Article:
• HUGE oxygen stores. To achieve this, they have lots and lots and LOTS of haemoglobin to carry enough oxygen to keep their brain going while they are holding their breath. As well as high concentrations of myoglobin, a protein that can store oxygen in the muscle to keep those working while at depth.

  • The ability to reduce metabolic rate during dives to minimise the consumption of that oxygen.

A Cuvier’s beaked whale, which has been recorded to diving to an incredible depth of 2992 metres and seems to have a preference for deep water squid and octopus

Note that these adaptations are much more interesting than I have space to write about here so I encourage you to look them up to get a full appreciation for them. These processes do not come cheap in energetic terms however, requiring quite a lot of time resting at the surface to recover and replenish oxygen stores (I’d like to see YOU do all that without needing a nap afterwards), especially if they end up exceeding their aerobic diving limits. This is partly why deep diving species are thought to be extra sensitive to disturbance/displacement from foraging habitats and while resting (12).

Fortunately, many modern cephalopod species in deep water still undergo diel vertical migration whereby they hide in the cold dark depths in the day and come up to productive waters at night to feed - possibly as a way to minimise predation by visual predators (12). Unfortunately for them, this does not protect them from echolocating predators and cetaceans will take advantage of more accessible prey close to the surface. Risso’s dolphins can dive to depths of 500 metres plus in the daytime to find big squid to eat but have been observed to save themselves the hassle at night time to eat less energy dense but more accessible smaller cephalopods that come up then (13).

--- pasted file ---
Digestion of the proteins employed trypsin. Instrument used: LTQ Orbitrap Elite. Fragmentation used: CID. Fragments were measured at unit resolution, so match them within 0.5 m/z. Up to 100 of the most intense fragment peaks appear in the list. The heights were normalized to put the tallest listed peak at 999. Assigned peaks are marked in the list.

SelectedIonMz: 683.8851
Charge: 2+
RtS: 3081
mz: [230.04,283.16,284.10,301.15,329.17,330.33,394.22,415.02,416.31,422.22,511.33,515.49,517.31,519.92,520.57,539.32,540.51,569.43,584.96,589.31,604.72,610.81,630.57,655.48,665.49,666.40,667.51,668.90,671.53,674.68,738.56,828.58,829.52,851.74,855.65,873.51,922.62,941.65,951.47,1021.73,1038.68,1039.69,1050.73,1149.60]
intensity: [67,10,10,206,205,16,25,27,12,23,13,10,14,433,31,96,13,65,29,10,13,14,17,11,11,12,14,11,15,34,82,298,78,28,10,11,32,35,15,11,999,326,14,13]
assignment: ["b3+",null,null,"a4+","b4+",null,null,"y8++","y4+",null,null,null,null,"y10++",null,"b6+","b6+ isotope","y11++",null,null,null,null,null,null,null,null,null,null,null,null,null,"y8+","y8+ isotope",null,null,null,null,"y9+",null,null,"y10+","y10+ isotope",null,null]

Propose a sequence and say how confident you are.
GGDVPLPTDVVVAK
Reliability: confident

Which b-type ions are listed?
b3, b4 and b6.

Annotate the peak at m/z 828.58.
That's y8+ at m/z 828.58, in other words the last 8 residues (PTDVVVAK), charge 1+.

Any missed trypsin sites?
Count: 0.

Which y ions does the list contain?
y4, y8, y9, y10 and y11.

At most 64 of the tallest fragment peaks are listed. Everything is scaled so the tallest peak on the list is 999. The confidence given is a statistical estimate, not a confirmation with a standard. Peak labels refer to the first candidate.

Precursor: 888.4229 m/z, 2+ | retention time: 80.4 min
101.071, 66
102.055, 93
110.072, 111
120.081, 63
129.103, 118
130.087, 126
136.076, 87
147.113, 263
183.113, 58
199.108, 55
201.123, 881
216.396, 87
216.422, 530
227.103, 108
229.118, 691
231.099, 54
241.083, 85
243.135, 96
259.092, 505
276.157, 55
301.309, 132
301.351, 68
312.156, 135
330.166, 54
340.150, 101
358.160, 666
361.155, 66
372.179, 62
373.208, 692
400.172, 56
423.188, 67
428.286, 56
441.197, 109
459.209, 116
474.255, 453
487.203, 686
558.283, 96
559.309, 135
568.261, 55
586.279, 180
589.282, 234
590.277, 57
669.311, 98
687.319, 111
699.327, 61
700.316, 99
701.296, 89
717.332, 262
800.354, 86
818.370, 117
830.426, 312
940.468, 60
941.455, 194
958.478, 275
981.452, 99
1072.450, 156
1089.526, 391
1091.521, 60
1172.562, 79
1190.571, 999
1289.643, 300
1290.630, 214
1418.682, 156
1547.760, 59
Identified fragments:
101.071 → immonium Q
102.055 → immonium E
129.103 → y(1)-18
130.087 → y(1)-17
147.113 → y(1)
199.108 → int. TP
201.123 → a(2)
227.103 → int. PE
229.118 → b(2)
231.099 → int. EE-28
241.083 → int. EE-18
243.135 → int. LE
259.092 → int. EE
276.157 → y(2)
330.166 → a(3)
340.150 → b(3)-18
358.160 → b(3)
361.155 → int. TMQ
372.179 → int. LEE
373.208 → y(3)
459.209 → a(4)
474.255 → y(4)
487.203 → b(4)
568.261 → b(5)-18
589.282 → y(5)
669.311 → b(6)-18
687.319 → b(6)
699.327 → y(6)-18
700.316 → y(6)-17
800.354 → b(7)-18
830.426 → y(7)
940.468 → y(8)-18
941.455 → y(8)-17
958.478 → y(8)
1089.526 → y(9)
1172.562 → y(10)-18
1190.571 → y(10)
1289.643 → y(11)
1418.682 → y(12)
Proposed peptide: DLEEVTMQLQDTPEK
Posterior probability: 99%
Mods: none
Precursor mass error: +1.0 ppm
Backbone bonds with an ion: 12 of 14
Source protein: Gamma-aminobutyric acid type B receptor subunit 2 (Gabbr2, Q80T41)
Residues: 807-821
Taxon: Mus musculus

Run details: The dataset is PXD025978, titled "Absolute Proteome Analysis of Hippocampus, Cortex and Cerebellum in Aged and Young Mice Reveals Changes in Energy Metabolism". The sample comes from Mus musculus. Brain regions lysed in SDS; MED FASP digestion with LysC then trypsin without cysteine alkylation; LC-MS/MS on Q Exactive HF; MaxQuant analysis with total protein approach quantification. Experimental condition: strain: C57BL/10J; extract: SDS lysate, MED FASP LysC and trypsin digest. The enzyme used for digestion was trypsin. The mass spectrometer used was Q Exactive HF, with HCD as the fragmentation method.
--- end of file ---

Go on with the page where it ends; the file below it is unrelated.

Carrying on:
Most modern cephalopods have either a much reduced internal shell as in squid and cuttlefish - you might be familiar with cuttlebones you can find washed up on the beach - or have ditched the shell entirely as in octopuses, possibly to improve their ability to manoeuvre so they can compete with their arch nemeses, the fishes. This comes at the cost of being very squishy and hence extra vulnerable to predators including cetaceans. As a result, they have become EXTREMELY smart (1, 15). Their ability to blend nearly seamlessly into their surroundings by changing the colour/texture of their skin is one way to avoid catching a predator’s attention at all (16). If caught out by a hungry cetacean though, there are other tactics at their disposal to try and throw them off including ditching limbs to divert attention and make a quick getaway and famously inking. Collectively these kinds of tactics are referred to as protean responses (16). They might also try to look scary by adopting a threatening posture (16) but whether this IS actually scary to a hungry whale is not known.

Given their position at or near the top of the food chain, we can glean a lot about ocean life from cetaceans. For example, the stomach contents of sperm whales coupled with sucker marks on their skin is what first alerted biologists to the existence of the famous colossal squid which was not found intact until a little while later (17). Being very clever, cephalopods can be quite good at avoiding sampling gear such as nets and to this day, the stomach contents of cetaceans are used to get an idea of cephalopod species diversity in difficult to survey areas (8). Even though soft tissues might be digested quickly, cephalopods have beaks, yes beaks, that they use to chop up food (16). These are made of chitin and more resistant to digestion so they remain in the stomach for months and can be used to get an idea of the species and size of the original animals.

Why do we care though? Maybe cephalopods are a little bit unsettling, but they may soon take over the world! The overfishing of bony fishes which are often competitors of cephalopods could give them a big advantage and may be enabling their numbers to increase and as ectotherms, they also seem set to benefit from warming seas (18). Already their presence is increasing in some areas where they were previously only observed seasonally (19, 20) and some species could even colonise places they are not currently found at all because of cold temperatures (21) which makes you wonder: what does this mean for the ecosystem as a whole? Can cetaceans as ecosystem indicators give us a clue about this? Continued monitoring and further research will say for sure.